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Last updated: September 28, 2010 6:22 pm
The German government has signalled its ambition to wean one of the world’s largest economies off fossil fuels by pledging to generate enough renewable energy to meet 60 per cent of the country’s energy needs by 2050.
Norbert Röttgen, environment minister, said it was “the most ambitious energy programme ever seen, not only in Germany”.
At the heart of the plan – seven bills overseen by five ministries, agreed by cabinet on Tuesday – lies the extension of the lives of Germany’s 17 nuclear power stations, the last of which was meant to close in 12 years.
This contentious decision will increase the life of each nuclear plant by an average of 12 years, but also allow Berlin to divert some extra profit from Eon, RWE, EnBW and Vattenfall to the public purse – €30bn ($40,8bn) until 2036.
While the government has earmarked half of this sum for budget consolidation, it plans to use the remainder to set up an energy fund to finance energy projects and research into new areas like energy storage.
On top of this, the government has earmarked for its plan German revenues from European Union emissions trading, which start in 2013, and is eventually expected to render the finance ministry €2bn-3bn a year.
But, even with tens of billions of euros in public money behind the plan, Berlin knows success will hinge on the willingness of industry and citizens to invest in energy sources and energy efficiency alongside the government.
The government reckons it will cost Germany an annual €20bn until 2050 to reduce emissions by four-fifths compared with 1990, and to raise the share of electricity from renewable sources from 16 per cent to 80 per cent.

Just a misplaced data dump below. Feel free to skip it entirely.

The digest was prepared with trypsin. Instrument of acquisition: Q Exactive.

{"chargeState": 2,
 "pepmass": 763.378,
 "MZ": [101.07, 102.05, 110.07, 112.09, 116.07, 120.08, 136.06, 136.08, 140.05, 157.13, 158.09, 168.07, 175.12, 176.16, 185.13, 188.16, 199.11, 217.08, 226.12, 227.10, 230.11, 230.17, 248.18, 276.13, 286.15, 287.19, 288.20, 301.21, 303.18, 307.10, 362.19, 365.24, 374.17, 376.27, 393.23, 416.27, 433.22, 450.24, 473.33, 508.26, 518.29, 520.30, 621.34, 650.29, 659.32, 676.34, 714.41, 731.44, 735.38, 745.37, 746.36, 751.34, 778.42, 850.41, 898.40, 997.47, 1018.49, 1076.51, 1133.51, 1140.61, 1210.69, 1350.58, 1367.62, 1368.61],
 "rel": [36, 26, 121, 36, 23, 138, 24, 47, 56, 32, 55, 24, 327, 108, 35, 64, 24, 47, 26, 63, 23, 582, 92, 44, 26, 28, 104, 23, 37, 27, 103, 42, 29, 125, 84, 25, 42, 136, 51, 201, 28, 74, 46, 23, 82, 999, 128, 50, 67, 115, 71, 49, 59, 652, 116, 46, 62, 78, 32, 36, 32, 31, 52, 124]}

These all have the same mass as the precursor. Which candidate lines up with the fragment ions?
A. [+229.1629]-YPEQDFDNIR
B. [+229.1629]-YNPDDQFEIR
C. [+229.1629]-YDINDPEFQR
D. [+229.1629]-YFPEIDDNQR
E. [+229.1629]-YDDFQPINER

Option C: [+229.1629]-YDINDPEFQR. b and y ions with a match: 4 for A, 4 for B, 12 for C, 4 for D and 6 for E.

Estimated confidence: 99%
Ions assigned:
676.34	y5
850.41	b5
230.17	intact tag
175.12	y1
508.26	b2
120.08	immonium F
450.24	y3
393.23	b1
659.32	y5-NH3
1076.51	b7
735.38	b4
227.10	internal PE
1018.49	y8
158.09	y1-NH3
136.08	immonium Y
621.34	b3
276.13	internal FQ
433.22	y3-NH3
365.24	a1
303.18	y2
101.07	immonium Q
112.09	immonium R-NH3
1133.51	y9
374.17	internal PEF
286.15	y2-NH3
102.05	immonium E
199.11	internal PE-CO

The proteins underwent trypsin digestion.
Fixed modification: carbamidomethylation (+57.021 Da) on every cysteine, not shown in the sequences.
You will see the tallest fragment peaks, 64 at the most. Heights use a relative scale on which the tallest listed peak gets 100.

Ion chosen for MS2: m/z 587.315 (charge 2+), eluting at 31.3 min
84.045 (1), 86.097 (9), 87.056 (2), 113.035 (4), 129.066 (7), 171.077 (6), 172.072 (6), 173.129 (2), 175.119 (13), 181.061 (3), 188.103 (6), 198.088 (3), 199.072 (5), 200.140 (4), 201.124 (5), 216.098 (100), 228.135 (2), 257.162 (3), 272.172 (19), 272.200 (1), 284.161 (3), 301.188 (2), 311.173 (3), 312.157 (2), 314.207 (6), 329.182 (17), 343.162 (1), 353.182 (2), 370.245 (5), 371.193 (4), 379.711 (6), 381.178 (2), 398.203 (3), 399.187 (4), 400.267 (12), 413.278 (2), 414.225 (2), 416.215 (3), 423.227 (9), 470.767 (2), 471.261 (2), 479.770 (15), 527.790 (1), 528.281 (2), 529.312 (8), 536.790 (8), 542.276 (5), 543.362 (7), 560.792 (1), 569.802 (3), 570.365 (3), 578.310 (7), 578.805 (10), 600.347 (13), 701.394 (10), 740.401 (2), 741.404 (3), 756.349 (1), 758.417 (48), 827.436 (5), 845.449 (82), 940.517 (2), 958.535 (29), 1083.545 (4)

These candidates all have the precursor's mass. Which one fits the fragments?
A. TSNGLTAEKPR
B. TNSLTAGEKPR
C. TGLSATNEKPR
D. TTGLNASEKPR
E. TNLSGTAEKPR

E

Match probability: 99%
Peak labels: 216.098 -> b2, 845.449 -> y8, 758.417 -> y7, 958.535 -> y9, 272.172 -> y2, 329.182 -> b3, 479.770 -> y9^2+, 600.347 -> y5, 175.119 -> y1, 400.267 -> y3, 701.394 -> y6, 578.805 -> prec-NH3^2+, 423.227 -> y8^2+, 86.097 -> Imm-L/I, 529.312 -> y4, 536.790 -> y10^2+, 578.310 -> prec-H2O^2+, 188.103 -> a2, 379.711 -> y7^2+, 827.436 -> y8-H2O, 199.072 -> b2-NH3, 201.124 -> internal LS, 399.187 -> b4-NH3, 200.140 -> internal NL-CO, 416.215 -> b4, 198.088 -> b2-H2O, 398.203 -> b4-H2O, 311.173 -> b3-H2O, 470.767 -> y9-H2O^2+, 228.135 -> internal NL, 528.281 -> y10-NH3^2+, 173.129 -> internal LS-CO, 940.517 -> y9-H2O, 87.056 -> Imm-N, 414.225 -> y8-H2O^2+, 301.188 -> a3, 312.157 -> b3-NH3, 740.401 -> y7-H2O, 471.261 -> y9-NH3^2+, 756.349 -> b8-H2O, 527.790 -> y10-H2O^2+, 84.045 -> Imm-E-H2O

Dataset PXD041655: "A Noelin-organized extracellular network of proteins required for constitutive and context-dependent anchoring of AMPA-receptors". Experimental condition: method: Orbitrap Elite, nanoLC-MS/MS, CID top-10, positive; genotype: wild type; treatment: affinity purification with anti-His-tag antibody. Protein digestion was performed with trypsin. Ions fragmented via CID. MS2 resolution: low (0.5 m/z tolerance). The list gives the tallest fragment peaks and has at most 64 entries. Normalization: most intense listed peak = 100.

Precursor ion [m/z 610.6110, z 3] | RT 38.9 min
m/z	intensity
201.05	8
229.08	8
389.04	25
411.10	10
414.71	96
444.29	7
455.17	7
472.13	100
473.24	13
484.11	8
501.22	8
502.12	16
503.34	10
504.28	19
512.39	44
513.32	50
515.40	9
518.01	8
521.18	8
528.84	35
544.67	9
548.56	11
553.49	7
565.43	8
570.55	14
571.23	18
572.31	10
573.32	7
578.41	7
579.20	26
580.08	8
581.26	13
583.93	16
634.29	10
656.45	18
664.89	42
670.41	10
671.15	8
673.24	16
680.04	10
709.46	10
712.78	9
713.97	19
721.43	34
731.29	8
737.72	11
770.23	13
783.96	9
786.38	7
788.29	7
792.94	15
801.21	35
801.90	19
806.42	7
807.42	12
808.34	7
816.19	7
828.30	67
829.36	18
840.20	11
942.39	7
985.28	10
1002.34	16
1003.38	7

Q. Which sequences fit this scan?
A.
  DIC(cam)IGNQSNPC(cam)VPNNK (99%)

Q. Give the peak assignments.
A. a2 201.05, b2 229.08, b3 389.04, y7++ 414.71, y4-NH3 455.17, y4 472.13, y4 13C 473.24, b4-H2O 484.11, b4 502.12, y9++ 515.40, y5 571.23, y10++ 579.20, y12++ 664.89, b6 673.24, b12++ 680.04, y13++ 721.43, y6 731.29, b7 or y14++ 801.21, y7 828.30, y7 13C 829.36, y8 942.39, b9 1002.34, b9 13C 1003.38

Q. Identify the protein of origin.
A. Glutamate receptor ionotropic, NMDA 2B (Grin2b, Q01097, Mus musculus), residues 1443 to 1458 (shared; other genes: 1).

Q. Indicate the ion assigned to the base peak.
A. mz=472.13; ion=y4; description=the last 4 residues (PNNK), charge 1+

To kick off investment in off-shore wind power and “smart” electricity grids, Berlin pledged €5bn in cheap loans for ten offshore wind parks – the country currently has only one – and to ease planning of energy lines.
With 40 per cent of energy used to heat Germany’s 18m buildings, the government plans to raise subsidies for insulation, cutting energy use for heating homes and buildings by 80 per cent over the next forty years.
Mr Röttgen said the energy plan would ensure Germany’s energy security, protect the environment and provide an innovative boost which would help German companies in the renewables sector remain competitive.
But many voters are upset about longer lives for nuclear power stations. In Berlin 100,000 people recently took to the streets to protest about changes to the “nuclear exit” agreed by Social Democrats and Greens a decade ago.
The Social Democrats recently agreed to file a complaint to the Constitutional Court against the government’s refusal to let the Bundesrat, parliament’s upper chamber in which it lacks a majority, have a vote about the plan.
The associations representing municipal power companies and renewable-energy generators complained that small operators would suffer as the four major energy groups got to run their nuclear power stations longer.
But Eon chief executive Johannes Teyssen called the government’s measures “steps in the right direction” in an “extremely ambitious” plan, although he warned energy changeover would “not come free of charge”.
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